Life on land may have begun much earlier than anyone thought.
"Life was not only present but thriving in soils of the early Earth about two thirds of the way back to its formation from the solar nebula," according to the UO's Greg Retallack, a professor in the Department of Earth Sciences and director of paleontology collections at the Museum of Natural and Cultural History.
The formation of the solar system — and Earth's origin — occurred some 4.6 billion years ago, which means the organisms would have been present about 3 billion years ago. In a newly published paper, Retallack's UO team says that soils were alive long before trees or lichens evolved.
The evidence comes from a microscopic study of soils from 3,000 million-year-old rocks found in ancient landscapes near Mount Grant in Western Australia and is detailed in December's international journal Gondwana Research.
Retallack's team focused on microfossils in the rocks using equipment at the UO's Center for Advanced Materials Characterization of Oregon.
The tiny fossils require a microscope to see and probably represent whole organisms, Retallack said. The rocks had long been thought to be of marine origin; however, "a closer look at the dusty salt minerals of the rocks suggests they had to have experienced evaporation on land," he said.
Other mineral and chemical tracers found in the rocks also required weathering in soils of the distant geological past, he said.
The study considered at least five different kinds of microfossils recognized from their size, shape and isotopic compositions.
The largest and most distinctive microfossils are spindle-shaped hollow structures of a mold-like bacteria — a mostly land-based group of decomposers that are responsible for the characteristic earthy smell of garden soil. Other sphere-shaped fossils are similar to purple sulfur bacteria, which photosynthesize organic compounds in the absence of oxygen while leaving abundant sulfate minerals in the soil.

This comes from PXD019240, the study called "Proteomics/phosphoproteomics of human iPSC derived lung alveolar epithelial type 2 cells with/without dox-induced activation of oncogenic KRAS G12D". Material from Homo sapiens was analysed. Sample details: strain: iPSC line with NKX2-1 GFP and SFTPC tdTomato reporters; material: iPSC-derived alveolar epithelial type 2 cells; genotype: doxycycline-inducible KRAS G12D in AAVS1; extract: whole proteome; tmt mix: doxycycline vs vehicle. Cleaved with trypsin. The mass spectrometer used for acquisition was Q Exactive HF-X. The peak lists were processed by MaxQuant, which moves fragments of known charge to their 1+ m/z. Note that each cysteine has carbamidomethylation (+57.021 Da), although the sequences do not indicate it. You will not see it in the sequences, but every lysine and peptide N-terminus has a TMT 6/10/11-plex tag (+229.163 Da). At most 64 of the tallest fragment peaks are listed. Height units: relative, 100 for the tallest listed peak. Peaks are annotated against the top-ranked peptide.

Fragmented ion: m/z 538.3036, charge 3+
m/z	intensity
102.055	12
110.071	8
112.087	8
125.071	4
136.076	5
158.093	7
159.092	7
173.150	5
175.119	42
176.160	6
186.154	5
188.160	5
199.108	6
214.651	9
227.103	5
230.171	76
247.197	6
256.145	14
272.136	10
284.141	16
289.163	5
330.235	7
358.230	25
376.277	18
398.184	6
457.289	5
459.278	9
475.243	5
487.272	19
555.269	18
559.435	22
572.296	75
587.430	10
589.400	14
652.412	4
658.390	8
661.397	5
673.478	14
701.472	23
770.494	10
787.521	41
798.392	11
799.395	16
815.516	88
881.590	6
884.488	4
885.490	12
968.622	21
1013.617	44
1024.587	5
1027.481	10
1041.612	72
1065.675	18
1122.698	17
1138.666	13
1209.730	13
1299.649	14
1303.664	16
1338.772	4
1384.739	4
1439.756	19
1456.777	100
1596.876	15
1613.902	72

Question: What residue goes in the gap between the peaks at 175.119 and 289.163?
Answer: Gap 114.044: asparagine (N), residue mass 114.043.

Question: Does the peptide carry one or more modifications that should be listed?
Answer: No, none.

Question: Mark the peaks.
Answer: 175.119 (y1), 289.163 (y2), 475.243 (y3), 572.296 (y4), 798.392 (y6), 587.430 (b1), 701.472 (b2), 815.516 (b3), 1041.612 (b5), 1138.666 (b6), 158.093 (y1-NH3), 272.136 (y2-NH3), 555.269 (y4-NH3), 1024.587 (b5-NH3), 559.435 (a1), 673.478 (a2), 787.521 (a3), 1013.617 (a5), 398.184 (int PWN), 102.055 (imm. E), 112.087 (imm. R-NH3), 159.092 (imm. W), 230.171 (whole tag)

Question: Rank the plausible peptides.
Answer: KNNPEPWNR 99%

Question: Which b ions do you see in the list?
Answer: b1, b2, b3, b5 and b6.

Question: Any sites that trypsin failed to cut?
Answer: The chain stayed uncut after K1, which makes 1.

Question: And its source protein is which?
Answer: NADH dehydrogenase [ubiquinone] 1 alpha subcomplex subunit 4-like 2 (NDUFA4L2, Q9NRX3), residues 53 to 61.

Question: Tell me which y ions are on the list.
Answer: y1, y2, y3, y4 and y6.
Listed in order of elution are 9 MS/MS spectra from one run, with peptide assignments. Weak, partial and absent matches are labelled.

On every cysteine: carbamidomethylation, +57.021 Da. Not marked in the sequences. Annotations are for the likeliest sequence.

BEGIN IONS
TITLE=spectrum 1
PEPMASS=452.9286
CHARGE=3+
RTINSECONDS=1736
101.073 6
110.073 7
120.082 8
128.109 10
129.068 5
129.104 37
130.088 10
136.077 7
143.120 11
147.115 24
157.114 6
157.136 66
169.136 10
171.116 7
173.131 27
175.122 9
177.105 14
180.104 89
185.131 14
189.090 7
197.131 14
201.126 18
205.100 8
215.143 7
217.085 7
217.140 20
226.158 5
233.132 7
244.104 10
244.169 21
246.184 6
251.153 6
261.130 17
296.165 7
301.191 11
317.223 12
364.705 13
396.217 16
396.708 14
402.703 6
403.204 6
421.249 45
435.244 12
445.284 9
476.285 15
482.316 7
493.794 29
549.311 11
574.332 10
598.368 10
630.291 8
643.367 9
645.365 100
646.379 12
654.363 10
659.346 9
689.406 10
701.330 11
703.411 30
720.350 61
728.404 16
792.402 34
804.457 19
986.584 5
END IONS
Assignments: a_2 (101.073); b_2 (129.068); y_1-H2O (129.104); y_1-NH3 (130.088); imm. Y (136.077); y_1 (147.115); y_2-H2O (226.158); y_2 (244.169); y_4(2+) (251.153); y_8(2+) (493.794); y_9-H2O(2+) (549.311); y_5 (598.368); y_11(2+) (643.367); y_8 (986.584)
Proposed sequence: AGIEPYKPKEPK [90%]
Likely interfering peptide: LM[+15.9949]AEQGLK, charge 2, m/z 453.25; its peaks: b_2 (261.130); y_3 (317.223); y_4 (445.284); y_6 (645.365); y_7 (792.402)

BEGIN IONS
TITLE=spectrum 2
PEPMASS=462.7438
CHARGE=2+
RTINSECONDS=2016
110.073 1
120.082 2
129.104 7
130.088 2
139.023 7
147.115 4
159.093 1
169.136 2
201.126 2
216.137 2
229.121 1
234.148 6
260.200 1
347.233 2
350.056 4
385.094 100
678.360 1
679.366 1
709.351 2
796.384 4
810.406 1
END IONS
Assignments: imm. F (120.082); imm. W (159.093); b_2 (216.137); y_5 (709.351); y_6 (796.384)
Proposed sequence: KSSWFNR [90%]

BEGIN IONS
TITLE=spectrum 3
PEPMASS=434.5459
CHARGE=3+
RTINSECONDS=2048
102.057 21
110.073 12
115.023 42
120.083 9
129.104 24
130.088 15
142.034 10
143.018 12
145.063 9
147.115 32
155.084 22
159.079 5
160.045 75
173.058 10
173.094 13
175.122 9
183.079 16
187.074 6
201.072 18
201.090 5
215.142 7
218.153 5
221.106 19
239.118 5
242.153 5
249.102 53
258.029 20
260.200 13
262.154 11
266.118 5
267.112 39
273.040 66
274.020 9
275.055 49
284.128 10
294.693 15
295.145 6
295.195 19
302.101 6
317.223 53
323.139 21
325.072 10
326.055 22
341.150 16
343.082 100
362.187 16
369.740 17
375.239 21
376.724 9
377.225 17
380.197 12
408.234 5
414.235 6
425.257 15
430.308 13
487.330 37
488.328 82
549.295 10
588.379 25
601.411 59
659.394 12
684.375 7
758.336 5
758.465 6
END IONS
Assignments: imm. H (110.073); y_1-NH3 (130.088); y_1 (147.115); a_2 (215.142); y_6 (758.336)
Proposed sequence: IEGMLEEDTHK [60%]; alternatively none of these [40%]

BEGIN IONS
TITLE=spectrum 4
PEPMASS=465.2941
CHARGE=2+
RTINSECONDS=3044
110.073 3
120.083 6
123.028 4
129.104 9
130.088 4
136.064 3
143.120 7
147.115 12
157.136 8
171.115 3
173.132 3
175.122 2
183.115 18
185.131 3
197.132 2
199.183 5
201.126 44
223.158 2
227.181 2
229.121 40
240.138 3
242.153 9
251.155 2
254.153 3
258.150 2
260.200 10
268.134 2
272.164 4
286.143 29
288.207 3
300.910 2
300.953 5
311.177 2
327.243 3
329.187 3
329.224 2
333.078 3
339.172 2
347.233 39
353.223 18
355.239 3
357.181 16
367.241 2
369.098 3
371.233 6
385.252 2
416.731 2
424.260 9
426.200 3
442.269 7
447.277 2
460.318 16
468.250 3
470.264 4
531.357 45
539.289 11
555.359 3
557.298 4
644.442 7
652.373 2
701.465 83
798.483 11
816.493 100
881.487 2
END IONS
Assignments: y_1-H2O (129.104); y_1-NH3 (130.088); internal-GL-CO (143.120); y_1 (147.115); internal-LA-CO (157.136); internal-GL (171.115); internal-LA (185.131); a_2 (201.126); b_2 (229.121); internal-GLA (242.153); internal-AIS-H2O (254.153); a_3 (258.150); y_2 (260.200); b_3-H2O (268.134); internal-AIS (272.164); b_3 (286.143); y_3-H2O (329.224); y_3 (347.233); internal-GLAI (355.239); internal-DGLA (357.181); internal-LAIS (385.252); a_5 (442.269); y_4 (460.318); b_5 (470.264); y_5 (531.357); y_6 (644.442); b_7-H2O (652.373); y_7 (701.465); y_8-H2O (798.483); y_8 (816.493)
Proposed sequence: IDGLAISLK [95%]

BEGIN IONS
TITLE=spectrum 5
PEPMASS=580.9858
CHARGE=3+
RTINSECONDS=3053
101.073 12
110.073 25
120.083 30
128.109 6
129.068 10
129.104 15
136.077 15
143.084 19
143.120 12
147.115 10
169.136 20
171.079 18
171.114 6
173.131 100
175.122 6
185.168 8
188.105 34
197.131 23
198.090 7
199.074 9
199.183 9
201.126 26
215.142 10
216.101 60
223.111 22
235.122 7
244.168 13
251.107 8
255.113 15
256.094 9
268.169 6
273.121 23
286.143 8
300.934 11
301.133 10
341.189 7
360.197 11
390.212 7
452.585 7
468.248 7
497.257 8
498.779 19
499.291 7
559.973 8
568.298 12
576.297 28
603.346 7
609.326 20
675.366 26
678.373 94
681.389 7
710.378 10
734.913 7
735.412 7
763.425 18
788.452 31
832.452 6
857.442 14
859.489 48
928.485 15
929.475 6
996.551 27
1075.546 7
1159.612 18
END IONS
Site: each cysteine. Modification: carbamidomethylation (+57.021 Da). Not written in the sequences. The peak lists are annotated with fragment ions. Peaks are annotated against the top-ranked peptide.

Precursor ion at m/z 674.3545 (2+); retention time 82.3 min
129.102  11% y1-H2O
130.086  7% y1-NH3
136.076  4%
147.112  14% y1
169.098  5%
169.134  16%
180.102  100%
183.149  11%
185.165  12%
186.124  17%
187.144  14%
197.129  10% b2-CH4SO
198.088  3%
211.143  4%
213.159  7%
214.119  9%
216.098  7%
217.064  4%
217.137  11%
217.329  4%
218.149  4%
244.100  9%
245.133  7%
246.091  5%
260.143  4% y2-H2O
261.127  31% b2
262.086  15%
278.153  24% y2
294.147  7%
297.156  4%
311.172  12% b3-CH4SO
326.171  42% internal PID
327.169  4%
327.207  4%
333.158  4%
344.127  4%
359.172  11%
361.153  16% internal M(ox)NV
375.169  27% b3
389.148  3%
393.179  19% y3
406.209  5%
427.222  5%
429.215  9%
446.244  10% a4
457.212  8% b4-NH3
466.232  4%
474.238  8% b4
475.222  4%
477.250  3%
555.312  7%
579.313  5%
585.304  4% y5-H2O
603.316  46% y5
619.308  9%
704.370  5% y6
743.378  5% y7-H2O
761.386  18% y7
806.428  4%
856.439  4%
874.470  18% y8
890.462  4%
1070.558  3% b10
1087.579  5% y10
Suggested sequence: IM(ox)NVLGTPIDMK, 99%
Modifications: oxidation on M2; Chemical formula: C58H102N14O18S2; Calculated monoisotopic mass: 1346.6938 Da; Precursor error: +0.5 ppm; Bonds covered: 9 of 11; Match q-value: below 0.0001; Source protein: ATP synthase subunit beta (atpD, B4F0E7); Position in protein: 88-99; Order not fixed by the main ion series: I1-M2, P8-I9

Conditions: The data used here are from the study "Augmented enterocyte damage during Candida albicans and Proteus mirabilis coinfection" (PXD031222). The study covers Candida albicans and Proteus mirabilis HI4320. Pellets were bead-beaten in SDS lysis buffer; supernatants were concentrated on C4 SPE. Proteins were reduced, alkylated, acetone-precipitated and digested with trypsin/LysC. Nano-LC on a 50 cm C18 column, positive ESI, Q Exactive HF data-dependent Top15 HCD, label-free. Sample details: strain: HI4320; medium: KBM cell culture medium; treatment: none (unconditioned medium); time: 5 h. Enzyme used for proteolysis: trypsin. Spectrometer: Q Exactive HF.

“With cell densities of over 1,000 per square millimeter and a diversity of producers and consumers, these microfossils represent a functioning terrestrial ecosystem, not just a few stray cells," Retallack said. “They are evidence that life in soils was critical to the cycles of carbon, phosphorus, sulfur and nitrogen very early in the history of the planet.”
The findings are likely to keep stirring debate. In a 2012 paper in the journal Nature, Retallack drew criticism when he argued that the ancient fossils are a primitive precursor to lichen or fungi and that helped colonize land.
Scientists have long pointed to stromatolites, a life form that emerged 3.7 billion years ago, and other ocean life as evidence that living organisms evolved in the sea and migrated into intertidal rock formations.
The ancient soils from Australia's Pilbara region, Retallack said, are similar to those found recently by the Mars rover Curiosity. "They may," he said, "be useful as guides for the discovery of life on other planets."
Co-authors on the paper were David H. Krinsley, who holds a courtesy appointment in the UO Department of Earth Sciences, and Robert Fischer, Joshua J. Razink and Kurt A. Langworthy, all of the Center for Advanced Materials Characterization of Oregon.
—By Jim Barlow, University Communications
Greg Retallack is an expert in global climate change, mass extinctions, major evolutionary transitions, ancient Mars environments, and the origin of life. Learn more about Retallack, and find more UO experts on the Media Relations website.